[0096] Mice were i.d. injected with 50 μg of ISS on day 0. Control mice received LPS (50 μg) or nothing. At serial time points after injection, serum was obtained and cytokine levels were analyzed by ELISA.

[0097] RT-PCR

[0098] For cytokine mRNA analysis, total cellular RNA was extracted from splenocytes using the Stratagene RNA Isolation kit, (San Diego, Calif.) and subjected to semi-quantitative RT-PCR. First-strand cDNA preparation and PCR amplification were performed using the SuperScript Preamplification system (GibcoBRL, Gaithersburg, Md.) and Advan Taq Plus DNA Polymerase (Clontech, San Francisco, Calif.), respectively. The primer sequences used were: IL-12p4O sense 5′GGGACATCATCAAACCAGACC-3′ (SEQ ID NO: 35), and antisense 5′-GCCAACCAAGCAGAAGACAGC-3′ (SEQ ID NO: 36); IFNγ sense 5′-TGCATCTTGGCTTGCAGCTCTTCCTCATGGC-3′ (SEQ ID NO: 37), and antisense 5′TGGACCTGTGGGTTGTTGACCTCAAACTTGGC-3′ (SEQ ID NO: 38); and GAPDH sense 5′-ACCACAGTCCATGCCATCAC-3′ (SEQ ID NO: 39) and antisense, 5′-TCCACCACCCTGTTGCTGTA-3′ (SEQ ID NO: 40).

[0099] PCR products were visualized by electrophoresis on 2% agarose gels after staining with ethidium bromide.

[0100] Flow Cytometry

[0101] At serial time points after injection, mice were sacrificed and spleens were harvested and made into single cell suspensions. Cells were stained with B220 to identify B cells and with FI TC labeled antibodies to detect co-stimulatory molecules identified in the Table 2. Live cells (propidium iodide-negative) were analyzed by flow cytometry (Becton Dickinson, San Jose, Calif.).

[0102] The flow cytometry methods used in this example have been described by Martin-Orozco E et al., 1999, Enhancement of Antigen Presenting Cell Surface Molecules Involved in Cognate Interactions by Immunostimulatory DNA Sequences (ISS), Int. Immunol. 11 (in press). Briefly, following incubation with Fc block (PharMingen, San Diego, Calif.), sample cells were stained with PE conjugated antibodies specific for B cells (anti-B220, PharMingen) and with FITC conjugated antibodies specific for the following surface molecules: anti-MHC class 1, class II, CD16/32, CD40, CD80, and CD86 (PharMingen). Isotype controls for the specific surface markers are as follows, Hamster IgG, Hamster IgM, Rat IgG2a, Rat IgG2b, Rat IgM, Mouse IgG2&, Mouse IgG2b (Cal Tag or PharMingen). Propidium iodide was included in the last wash at a concentration of 2 μg/ml. Live cells (propidium iodide-negative) were analyzed on a FACSCalibur flow cytometer (Becton Dickinson, San lose, Calif.). The data were analyzed with Cell Quest (Becton Dickinson) and FlowJo (Tree Star, San Carlos, Calif.) software.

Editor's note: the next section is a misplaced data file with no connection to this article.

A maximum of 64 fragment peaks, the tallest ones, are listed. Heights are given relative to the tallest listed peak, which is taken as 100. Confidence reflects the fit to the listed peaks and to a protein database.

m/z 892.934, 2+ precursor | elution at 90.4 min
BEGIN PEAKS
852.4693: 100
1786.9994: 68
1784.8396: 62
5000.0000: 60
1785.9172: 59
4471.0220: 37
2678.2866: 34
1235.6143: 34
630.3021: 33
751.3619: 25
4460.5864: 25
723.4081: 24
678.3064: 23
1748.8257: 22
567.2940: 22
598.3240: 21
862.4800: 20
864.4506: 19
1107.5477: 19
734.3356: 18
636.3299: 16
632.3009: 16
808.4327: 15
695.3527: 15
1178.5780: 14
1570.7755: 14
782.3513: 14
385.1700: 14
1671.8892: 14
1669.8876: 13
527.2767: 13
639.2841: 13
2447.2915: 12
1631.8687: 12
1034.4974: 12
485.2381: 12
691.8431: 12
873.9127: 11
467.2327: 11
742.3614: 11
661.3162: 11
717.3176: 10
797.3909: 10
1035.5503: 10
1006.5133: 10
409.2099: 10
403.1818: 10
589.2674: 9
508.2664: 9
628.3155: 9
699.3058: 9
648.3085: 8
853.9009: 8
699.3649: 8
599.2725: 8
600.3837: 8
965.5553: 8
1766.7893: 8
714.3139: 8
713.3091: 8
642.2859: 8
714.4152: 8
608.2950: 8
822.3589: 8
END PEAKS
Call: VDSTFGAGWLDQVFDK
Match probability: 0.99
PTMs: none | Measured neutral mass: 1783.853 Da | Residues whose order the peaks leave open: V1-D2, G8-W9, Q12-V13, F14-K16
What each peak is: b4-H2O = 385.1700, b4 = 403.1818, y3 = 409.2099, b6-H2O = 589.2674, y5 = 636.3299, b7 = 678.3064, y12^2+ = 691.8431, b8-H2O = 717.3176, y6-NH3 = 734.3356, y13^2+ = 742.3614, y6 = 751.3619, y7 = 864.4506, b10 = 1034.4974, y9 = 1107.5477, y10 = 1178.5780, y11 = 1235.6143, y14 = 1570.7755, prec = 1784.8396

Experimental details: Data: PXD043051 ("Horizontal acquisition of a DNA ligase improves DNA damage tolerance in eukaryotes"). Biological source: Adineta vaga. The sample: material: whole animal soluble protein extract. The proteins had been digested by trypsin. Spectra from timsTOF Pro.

[0103] Immunostimulatory oligodeoxynucleotide treatment significantly increased non-specific antibody binding or autofluorescence (seen as increases in isotype control antibody-stained mean fluorescence), so this was controlled for with the mean fluorescence intensity ratio (MFIR; mean fluorescence when stained for surface molecule/mean fluorescence when stained with isotype control antibody). The MFIR represents the fold increase in surface marker expression relative to background autofluorescence and nonspecific antibody binding. MFIR provides a conservative and accurate estimate of expression of surface molecules when studying cells treated with ISS-containing DNA.

[0104] Results

[0105] Serum levels of cytokines measured in naïve mice before and 1-14 days after i.d. injection of ISS alone are shown in Table 1. The data presented in Table 1 represent means for 2 truce per group plus or minus the standard error of the mean. The results show that i.d. injection of ISS into mice leads to elevated serum IL-12 and IFNγ levels for up to 2 weeks after delivery. These results are consistent with the 14 day window of ISS adjuvant noted with the antigen specific immune response. However, peak serum levels of IL-12 and IFNγ were seen 1 day after ISS delivery and serum IgG2a levels and splenocyte cytokine and CTL responses were highest in mice pre-pried with ISS 3-7 days before β-gal immunization.

TABLE 1
In vivo cytokine production induced by ISS-ODN
ISS-ODN IL-12 (pg/ml) IFNγ (pg/ml)
None <42 <14
Day (1) 4028 ± 1878 343 ± 83
Day (3) 2356 ± 464   312 ± 101
Day (7) 2034 ± 288  174 ± 36
Day (14) 763 ± 255  35 ± 71
LPS Day 7 <42 <14

[0106] Because many of the antigen specific immune responses which characterize the ISS pre-priming effect were measured in spleen, the time course of peak in vivo splenocyte cytokine production after ISS delivery was examined. Using RT-PCR, the time course for peak splenocyte IL12 p40 and IFNγ mRNA expression was assessed. Intradermal ISS delivery led to peak levels of IL12 p40 and IFNγ mRNA at 7 and 3 days, respectively (FIG. 4). These time points fall within the window identified for the maximal ISS pre-priming effect on antigen specific immunity.

[0107] Previous reports have shown that a number of co-activation molecules on B cells and APCs are up-regulated by ISS. The relatively long ISS pre-priming effect could be mediated by up-regulation of these surface proteins. Experiments were designed to establish if i.d. ISS injection would lead to a detectable and prolonged increase in the expression of these molecules in vivo. Flow cytometry was used to measure the level of expression of various co-activation molecules on 13 cells from ISS injected mice. To control for auto-fluorescence and non-specific antibody staining, isotype control antibodies were used and the results are presented as mean fluorescence intensity ratio (MFIR; MFI of antibody of interest/MFI of isotype control).